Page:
“There were things I had to learn, like how to pay the PUB bill, and whether to borrow from Fifth or Seventh Uncle.”

It wasn’t just finances that the 10-year-old had to figure out. Even going to pay the bill took some readjustment. Having always been chauffeured, neither Jennie nor her mother had any notion of how to cross a busy city street. She remembers an incident when she and her mother attempted to cross a busy road.

“We were stranded in the middle, with cars honking. We started to cry. Finally, someone took us by the arm and led us to the other side. It was then I realised that in life you can stay stuck in the middle of the street and cry, or you can go forward. And ever since then, I’ve gone forward.”

Jennie has been known to take risks but people who’ve worked with her say she has an instinct for making the right decision, but not before she has dug deep. “She wants to know the upside, the rate of return, how long it will take before there’s a benefit,” says Diana Ee-Tan.

Business leaders trust Jennie’s judgement. If she believes in it, it’s good enough for them—the reason, perhaps, she’s managed to get notoriously tight-fisted businessmen to part with millions of dollars for charity and the arts. Gaurav Kripalani, general manager of the Singapore Repertory Theatre, says that over the past six years, Jennie has literally brought in millions of dollars for the SRT.

Jennie admits she uses psychology. “I zero in on what they’re interested in. If a man thinks that education is the government’s responsibility, I’m not going to ask him for a university endowment grant. But if he likes art, then I’ll ask him to buy a Picasso for the museum. You’ve got to tap into his psyche.”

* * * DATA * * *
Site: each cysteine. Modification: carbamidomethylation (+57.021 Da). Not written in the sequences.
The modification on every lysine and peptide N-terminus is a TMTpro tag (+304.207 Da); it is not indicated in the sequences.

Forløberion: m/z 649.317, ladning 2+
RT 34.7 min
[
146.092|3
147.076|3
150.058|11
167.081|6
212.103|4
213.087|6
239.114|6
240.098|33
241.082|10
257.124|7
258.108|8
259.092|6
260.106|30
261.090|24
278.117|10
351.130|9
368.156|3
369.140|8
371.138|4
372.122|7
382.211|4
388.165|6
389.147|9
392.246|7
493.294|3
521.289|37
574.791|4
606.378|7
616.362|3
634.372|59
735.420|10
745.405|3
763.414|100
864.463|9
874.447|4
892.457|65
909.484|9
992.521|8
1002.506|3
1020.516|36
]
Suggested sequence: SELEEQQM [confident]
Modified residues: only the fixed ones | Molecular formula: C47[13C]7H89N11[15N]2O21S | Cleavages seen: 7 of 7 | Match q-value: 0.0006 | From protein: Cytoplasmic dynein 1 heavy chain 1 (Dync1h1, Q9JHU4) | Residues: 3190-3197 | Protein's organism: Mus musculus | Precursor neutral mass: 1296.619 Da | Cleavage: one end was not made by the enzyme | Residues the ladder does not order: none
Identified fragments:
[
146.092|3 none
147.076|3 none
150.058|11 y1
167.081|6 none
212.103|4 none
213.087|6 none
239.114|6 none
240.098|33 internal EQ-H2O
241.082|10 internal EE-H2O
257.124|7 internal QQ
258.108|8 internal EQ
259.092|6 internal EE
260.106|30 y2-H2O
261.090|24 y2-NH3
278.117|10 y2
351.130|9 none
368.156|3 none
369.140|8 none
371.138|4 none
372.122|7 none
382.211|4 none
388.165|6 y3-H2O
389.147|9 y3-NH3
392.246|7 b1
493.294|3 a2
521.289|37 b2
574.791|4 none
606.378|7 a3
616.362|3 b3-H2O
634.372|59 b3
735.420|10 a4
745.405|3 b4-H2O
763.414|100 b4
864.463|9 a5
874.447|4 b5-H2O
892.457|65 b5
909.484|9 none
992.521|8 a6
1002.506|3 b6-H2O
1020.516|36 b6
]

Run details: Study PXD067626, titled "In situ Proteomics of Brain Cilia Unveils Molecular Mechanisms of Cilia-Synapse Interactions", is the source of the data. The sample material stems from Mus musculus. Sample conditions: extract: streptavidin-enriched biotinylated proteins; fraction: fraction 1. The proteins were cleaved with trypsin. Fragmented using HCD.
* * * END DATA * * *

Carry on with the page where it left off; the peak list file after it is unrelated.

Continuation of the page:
Jennie may live a lot of her life in the public eye, but she’s worked very hard to keep her privacy. Long-time employees have never been invited to her home. And when she was hospitalised some time ago, she sent round a note to all staff appreciating their concern but discouraging them from visiting her.

Her ex-husband is her chum but Jennie admits she’s had to work at her relationship with Tan Siok Sun, the present Mrs Goh Kian Chee and stepmother to Jennie’s two sons. Says Jennie, “It was sensitive. Here’s Kian Chee married to a woman he really loves, yet his ex-wife is his best friend. But I appreciate the way she’s nurtured the boys.” Ken Yi, now 27 and recently married, grew up with his dad and stepmother. Yang Peng, now 22, lived with his mum. She says of the arrangement, “I guess it was practical at the time.”

Ken Yi says that, growing up, he felt like he had three parents. “I think that’s because everyone got along so well together.” The boys are now on their own, with different personalities. Jennie says that Ken Yi, a Cornell graduate who now handles direct investments for Temasek Holdings, is the Sensitive New Age Guy who looks on his wife as his equal.

Yang Peng, a graduate of Ngee Ann Polytechnic and now studying in Australia, is a bit of a macho man: “He thinks women should stay home and take care of the kids,” says Jennie.

Until recently, Yang Peng was very concerned about Jennie and her new boyfriend, who’s 12 years younger. She met him two years ago through mutual friends, and since then observers say she has been glowing. She’s taken up dancing, shed 7kg and revved up her wardrobe (she’s set her once-beloved cheongsams aside).

Ex-husband, eldest son, even her driver were all in favour of Jennie’s new interest. But youngest son Yang Peng wasn’t so sure. Says Jennie, “He was afraid I’d be hurt; he also worries about the social implications. And of course, he worries about where this new relationship puts him.” Now, she says, her son has worked out a relationship with her beau. “It’s very simple: Take care of my mother, or I’ll kill you.”

Jennie herself isn’t worried about the 12-year age difference. “This is another way Jennie thinks like a man,” says Kian Chee. “She doesn’t care what the world thinks about her new romance.”

Her new love has also made her look at life realistically. “When you’re younger, you have an ideal. He’s a fabulous creature who always looks like he’s stepped out of the shower with a rose on his lapel. At my age, you love a man, warts and all.”

She’s also taking a practical look at retirement. In the last few years she’s gone from a seven-day work week to a six-day one and is trying to whittle that down to a 5¾ day week.